Kevorkian forces case back to court

April 17, 1994|By New York Times News Service

DETROIT -- Dr. Jack Kevorkian will force a jury to try him this week for breaking a law that has already been ruled unconstitutional by three judges, that is under review by an appeals court and that the doctor has openly flouted, daring prosecutors to charge him.

"I assisted Thomas Hyde in a merciful suicide, no doubt about it," he said on Aug. 4, just hours after Mr. Hyde, a 30-year-old man with Lou Gehrig's disease, inhaled carbon monoxide in Dr. Kevorkian's van.

Since then Dr. Kevorkian, a 65-year-old retired pathologist, has assisted three more suicides and has been charged three more times. Those charges were dismissed when judges declared Michigan's year-old suicide statute defective. One judge recognized a right to commit suicide, based on broad freedom and privacy grounds. Two ruled that the bill violated the state constitution.

All three decisions were appealed to the Michigan Court of Appeals.

But the Hyde case remained. Judge Thomas E. Jackson of Detroit Recorder's Court declined in February to dismiss it but offered to postpone the trial until after the appeals court had ruled. That offer was rejected by Dr. Kevorkian's lawyer, Geoffrey Fieger, who argued: "My client has a constitutional right to a speedy trial. This outrage has gone on long enough."

The judge then scheduled the trial for Tuesday. The three-judge appeals panel had been expected to rule by now. Oral arguments were heard on Jan. 6. But the court has not issued its decision.

Mr. Fieger is expected to try to persuade the jury to nullify the law in effect by refusing to convict Dr. Kevorkian.

Timothy Kenny, an assistant Wayne County prosecutor, said Friday that he would ask the judge to prevent Mr. Fieger from talking about jury nullification during the trial. He also said he PTC would ask that the defense counsel be forbidden from mentioning that other judges had ruled the law unconstitutional.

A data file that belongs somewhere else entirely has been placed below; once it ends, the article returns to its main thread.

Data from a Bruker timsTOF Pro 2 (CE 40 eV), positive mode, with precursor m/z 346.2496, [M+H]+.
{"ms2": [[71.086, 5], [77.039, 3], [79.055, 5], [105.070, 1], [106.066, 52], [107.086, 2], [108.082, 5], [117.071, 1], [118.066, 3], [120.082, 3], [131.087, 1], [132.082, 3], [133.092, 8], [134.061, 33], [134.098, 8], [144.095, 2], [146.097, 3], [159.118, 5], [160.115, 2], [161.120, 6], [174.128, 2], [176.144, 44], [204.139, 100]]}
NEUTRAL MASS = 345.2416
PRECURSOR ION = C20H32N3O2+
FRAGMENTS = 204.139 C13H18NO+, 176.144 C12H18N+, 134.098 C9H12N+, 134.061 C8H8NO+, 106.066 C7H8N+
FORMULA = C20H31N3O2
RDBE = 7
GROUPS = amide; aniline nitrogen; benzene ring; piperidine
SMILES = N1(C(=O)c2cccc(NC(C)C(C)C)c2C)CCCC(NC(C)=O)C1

Mr. Fieger says he will ask that the Wayne County prosecutor, John D. O'Hair, be disqualified because the official is also a member of Michigan's Commission on Death and Dying, which was established by the same law Dr. Kevorkian is charged with breaking.

Lawyers for both sides also are certain to wrangle over jury selection. Opinion surveys have found that most whites in Michigan support Dr. Kevorkian's cause, while most blacks oppose doctor-assisted suicide. Mr. Fieger has expressed concern that Detroit Recorder's Court draws its juries from a pool that is 80 percent black.

He also asked Judge Jackson to disqualify himself, saying, "It seems evident to me you are biased against this defendant." The judge declined to remove himself from the case.

Michigan's assisted suicide law carries a penalty of up to four years in prison, but it is not clear if the prosecution will ask for any jail time. In December, after his 20th and latest suicide, Dr. Kevorkian pledged to refrain from assisting more suicides until the courts clear up the confusion.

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